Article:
Of course PETA runs a complete website on how to live life dairy-free. And on PETAdishoom they even list things you can buy in India which are 'vegan' .
You can even eat out. Like at Smokin Joes , says PETA: Try any veg pizza without paneer and cheese.
Aaaaaaaargh! I'm afraid I shall remain meat free but milk-friendly for the near future.
PETA India says "milk in India has also been found adulterated with gross things like earthworms and urea". But the thing is every fruit and vegetable in this country has some grossness attached to its existence....
And who's to say who's 'right'? TheJains go so far as not eating root vegetables like onions and potatoes ostensibly because it might kill tiny living creatures. But they never had a problem with milk.
That's because in the past Indians did revere the cow. Today it is the butt of jokes - the whole 'do not kill the cow, let her wander on the road' thing. But there was a time when every household had a cow, she was worshipped by Hindus as 'gomata'.
The first rotis from the kitchen were 'gai ki roti' - I remember my grandmother would give them to us kids to feed to any passing cow. Um, not in Bombay this was in my native place, of course.
So the deal was we treated the cow well and she gave us milk in return. No exploitation, a mutually beneficial relationship.
No doubt modern dairies do not follow those practices. But can't we look at more humane milk - rather than give up milk altogether?
Tofu butter masala? Soya milk rabdi?? Kuch hazam nahin hua.
But it has worked...
One final point about the 'effectiveness' of PETA. Sometimes, given the mileage they get, one is tempted to dismiss it as a mere publicity mongering outfit. Or an organisation which is attempting to create education and awareness. Which in itself is a good objective but PETA has achieved far more.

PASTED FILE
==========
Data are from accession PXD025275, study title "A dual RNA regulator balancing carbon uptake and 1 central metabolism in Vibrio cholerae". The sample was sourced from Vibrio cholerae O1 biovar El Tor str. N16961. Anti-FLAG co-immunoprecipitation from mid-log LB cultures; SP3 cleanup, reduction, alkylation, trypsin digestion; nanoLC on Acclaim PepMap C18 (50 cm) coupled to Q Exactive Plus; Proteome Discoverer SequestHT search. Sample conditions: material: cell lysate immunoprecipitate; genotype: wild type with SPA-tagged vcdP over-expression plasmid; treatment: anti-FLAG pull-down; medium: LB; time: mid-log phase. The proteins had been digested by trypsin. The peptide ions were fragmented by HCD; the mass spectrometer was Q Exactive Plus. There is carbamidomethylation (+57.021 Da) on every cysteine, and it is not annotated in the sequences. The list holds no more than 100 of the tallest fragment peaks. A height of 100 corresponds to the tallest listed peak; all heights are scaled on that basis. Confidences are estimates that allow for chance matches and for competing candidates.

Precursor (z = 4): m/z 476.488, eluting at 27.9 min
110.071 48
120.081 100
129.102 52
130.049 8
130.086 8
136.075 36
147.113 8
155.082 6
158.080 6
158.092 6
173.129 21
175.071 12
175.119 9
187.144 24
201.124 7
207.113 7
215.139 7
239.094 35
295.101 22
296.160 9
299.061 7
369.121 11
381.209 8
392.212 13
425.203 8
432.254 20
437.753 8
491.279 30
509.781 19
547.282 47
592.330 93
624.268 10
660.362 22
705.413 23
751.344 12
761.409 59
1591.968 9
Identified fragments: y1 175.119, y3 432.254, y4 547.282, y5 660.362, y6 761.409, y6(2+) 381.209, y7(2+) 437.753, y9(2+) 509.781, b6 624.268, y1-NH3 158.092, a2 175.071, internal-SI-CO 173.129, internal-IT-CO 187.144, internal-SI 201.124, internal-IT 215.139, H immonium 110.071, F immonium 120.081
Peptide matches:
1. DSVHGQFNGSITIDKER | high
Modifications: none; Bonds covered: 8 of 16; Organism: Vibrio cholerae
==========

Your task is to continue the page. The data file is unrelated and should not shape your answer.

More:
Internationally, PETA's efforts have led to some historic breakthroughs, esp regarding use of animals for testing cosmetics and in scientific labs.
"PETA’s animal protection work brings together members of the scientific, judicial, and legislative communities to halt abusive practices. Such cases, aided by thorough investigative work, congressional involvement, consumer boycotts, and international media coverage, frequently result in long-term changes that improve the quality of life for, and prevent the deaths of, thousands of animals".
The organisation is yet young in India and may not have really managed to impact policy. As regards the ban on performing animals at circuses, for example, I am unsure how much credit goes to PETA and how much to our animal-loving aunty Maneka Gandhi.
Take corporates. Note not a single Indian cosmetic company is listed as 'animal-friendly' or cruelty-free on the PETA Dishoomwebsite.
But I guess the only way to change that is to get consumers to demand cruelty-free products. And targetting the youth is the smart thing to do. They are, after all, the ones who are more likely to passionately espouse such a cause.
PETA, being an activist group, do tend to become overzealous at times. But as long as they don't come across as cranks - it's OK. People will get sensitised, pick and choose how cruelty-free they wish to be. And hopefully, even that change in behaviour and lifestyle will have a considerable impact.
Of course, in this country we also have a long way to go as regards the ethical treatment of human beings... But that, is another cause, a whole different story!